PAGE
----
By Jennifer Nicoll Victor, Ph.D., George Mason University
About seven in every ten adult Americans use Facebook, and the people who use Facebook tend to use it every day. Surprisingly, a lot of people, about 43% to be precise, say they get news from this platform, even if unintentionally. Curiously, Facebook has some features that are unique which makes it a particularly interesting place to think about politics.
About three-quarters of users log in to Facebook at least once per day, usually from a mobile device such as a smartphone. A recent study found that particular features of Facebook, combined with norms about how many people tend to use the platform, exacerbate partisan polarization.
There are three features of the way the Facebook newsfeed works that make it an especially ripe environment to stoke negative partisanship—that feeling of animosity that people develop for those who are outside of their political in-group.
This is a transcript from the video series Understanding the US Government. Watch it now, on Wondrium.
Facebook Emphasizes Expression
When people post to Facebook, they are typically expressing some personal experience, feeling, or opinion. The things that people say on Facebook are directly associated with individuals who are identified by a self-selected photograph or avatar and their name.
There is no ambiguity about who says what. To the extent that Facebook users tend to only send and accept friend requests from people they know in real life in some way, this norm reduces the likelihood that posts may be from ambiguous users. People often post personal items, like photos of their kids or cats, along with cute stories about their travels or day-to-day happenings.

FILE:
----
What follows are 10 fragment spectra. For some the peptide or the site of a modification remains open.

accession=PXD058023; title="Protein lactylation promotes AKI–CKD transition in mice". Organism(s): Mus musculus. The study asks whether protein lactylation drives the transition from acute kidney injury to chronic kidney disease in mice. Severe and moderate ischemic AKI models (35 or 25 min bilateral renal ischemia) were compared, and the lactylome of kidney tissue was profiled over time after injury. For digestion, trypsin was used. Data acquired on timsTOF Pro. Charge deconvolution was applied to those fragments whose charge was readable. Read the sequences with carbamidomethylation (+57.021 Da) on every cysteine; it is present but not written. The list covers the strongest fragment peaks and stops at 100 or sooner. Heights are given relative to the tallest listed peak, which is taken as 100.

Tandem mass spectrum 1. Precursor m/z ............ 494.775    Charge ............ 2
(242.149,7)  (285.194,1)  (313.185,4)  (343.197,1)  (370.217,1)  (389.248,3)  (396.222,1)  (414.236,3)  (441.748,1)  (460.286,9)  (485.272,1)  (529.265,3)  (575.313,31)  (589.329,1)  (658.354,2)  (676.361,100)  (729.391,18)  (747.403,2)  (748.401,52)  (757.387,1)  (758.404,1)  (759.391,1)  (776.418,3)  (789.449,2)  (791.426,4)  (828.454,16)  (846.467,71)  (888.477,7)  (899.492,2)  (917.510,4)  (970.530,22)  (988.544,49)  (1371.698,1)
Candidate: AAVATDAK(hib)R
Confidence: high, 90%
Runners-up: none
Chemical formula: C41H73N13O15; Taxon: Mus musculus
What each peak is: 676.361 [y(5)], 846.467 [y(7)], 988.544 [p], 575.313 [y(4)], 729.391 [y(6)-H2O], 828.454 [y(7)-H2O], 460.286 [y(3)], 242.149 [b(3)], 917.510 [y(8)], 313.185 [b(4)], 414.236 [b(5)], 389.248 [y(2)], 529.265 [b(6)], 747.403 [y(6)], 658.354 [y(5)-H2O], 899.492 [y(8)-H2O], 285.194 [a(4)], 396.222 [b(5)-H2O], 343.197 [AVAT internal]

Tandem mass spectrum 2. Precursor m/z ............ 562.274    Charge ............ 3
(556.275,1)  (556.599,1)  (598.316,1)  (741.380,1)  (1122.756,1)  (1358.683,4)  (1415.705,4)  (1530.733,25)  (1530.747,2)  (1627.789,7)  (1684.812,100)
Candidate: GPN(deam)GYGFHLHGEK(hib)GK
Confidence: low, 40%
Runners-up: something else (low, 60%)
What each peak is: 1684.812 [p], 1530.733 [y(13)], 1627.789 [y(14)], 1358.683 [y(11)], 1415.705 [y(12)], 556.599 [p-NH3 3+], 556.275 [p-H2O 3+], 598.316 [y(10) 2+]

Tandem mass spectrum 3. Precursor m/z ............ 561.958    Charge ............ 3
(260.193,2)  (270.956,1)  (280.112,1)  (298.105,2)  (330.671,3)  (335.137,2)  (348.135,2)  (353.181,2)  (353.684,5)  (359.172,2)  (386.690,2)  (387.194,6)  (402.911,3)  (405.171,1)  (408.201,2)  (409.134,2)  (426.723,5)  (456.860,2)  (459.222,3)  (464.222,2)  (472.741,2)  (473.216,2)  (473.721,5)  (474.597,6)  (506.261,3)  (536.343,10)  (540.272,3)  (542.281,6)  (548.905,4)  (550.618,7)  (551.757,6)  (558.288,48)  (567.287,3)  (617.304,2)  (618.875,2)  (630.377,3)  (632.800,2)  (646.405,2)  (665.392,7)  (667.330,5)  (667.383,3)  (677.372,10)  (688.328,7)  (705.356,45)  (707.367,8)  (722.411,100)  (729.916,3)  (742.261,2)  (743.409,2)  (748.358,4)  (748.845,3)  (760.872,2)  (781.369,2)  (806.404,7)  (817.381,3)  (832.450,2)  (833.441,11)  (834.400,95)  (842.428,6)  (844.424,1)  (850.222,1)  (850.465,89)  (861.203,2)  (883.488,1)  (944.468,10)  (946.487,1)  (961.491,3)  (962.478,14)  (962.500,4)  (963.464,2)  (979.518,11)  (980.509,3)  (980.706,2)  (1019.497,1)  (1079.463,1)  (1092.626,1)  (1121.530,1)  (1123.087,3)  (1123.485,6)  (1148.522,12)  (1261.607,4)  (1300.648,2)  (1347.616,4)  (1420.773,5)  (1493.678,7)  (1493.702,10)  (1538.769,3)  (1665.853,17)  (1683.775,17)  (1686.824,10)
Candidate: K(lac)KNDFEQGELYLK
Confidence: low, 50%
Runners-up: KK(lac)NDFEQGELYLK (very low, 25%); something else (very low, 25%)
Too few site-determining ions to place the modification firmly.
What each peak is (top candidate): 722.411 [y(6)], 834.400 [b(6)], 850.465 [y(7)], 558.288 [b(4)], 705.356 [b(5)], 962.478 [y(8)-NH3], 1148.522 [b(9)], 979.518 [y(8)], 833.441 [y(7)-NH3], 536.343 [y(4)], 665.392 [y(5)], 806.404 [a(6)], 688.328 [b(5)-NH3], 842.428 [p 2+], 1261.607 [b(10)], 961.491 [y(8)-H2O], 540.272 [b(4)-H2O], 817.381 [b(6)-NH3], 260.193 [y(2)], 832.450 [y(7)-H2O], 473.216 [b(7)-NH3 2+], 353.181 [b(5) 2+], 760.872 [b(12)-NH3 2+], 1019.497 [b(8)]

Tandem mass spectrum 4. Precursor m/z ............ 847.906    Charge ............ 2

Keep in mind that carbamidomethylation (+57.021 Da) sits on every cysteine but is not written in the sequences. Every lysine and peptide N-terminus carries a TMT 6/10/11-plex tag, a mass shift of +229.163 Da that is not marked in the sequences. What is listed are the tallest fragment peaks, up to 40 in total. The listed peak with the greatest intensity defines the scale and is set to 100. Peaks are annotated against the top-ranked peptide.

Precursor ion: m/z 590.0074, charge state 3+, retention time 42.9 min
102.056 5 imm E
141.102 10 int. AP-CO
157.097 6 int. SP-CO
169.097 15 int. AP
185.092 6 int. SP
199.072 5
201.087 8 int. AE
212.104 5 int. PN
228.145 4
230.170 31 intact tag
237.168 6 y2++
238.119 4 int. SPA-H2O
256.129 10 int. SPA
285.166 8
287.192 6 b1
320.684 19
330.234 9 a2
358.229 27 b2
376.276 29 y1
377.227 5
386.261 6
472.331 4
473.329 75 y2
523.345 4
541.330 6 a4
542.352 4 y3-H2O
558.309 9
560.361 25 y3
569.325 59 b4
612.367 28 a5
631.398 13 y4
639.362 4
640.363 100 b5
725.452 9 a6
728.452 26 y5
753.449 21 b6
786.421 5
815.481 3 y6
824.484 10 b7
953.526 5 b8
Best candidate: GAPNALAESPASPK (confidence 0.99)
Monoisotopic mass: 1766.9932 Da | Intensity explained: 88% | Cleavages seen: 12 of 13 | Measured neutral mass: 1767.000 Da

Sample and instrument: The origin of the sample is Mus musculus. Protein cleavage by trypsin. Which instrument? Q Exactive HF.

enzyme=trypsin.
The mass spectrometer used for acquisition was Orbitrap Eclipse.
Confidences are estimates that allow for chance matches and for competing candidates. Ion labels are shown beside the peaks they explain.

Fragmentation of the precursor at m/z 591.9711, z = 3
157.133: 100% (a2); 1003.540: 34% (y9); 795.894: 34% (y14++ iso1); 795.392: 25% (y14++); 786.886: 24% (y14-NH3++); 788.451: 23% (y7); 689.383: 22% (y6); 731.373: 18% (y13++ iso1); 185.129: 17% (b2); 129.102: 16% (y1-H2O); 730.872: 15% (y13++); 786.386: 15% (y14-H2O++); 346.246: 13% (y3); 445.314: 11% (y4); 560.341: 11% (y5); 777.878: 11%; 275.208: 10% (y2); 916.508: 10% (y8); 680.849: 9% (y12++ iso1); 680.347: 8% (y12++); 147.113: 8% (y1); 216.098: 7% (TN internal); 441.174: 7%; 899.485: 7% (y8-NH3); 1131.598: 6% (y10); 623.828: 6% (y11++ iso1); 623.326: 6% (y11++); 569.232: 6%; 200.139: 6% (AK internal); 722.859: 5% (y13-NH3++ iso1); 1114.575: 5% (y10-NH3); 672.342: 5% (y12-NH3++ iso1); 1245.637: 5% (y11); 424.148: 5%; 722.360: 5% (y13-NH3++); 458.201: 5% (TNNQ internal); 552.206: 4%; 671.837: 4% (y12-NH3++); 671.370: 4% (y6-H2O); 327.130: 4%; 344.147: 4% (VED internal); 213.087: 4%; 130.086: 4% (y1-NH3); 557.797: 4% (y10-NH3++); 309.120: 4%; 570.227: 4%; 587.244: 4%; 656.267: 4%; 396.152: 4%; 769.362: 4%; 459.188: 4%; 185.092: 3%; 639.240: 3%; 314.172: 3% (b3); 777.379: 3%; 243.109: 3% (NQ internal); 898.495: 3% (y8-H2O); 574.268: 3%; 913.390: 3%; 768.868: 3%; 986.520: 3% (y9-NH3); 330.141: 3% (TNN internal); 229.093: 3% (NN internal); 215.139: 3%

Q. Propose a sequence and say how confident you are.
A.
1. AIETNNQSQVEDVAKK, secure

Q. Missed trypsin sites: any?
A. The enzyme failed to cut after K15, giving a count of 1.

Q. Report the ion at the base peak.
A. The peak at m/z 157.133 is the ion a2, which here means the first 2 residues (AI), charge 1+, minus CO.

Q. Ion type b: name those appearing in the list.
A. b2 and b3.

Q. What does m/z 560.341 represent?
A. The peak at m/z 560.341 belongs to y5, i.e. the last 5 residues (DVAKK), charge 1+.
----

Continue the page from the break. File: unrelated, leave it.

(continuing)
Every post has the option for viewers to leave reactions or comments. Comments can be replied to, and discussions can occur, right there in the news feed. These discussions are not private but can become entertainment all on their own.
It may or may not also be the case that participants in a discussion are familiar with one another. These discussions can occur between co-workers, friends, or family, or they can occur between total strangers. But the key here is that expression is the basis for interactions between people.
Learn more about why polarization tends to self-perpetuate.
The Facebook Newsfeed
People share articles or stories from other media sources on Facebook. They may use them to stoke outrage or evoke a particular emotional reaction, either positive or negative. But the news is mixed in there with all the other stuff.
In the end, what people wind up with is a mix of personal expression, discussion, and news that triggers people’s emotions. When someone is scrolling through their newsfeed and has that “Aww, how sweet” reaction from their cousin’s latest photos of her new puppy, and then in the next heartbeat they have an article about something negative the Trump administration did.
Understandably, the likelihood that they’ll react to the political news in an emotional way is increased because their emotions were already piqued by the puppy photos.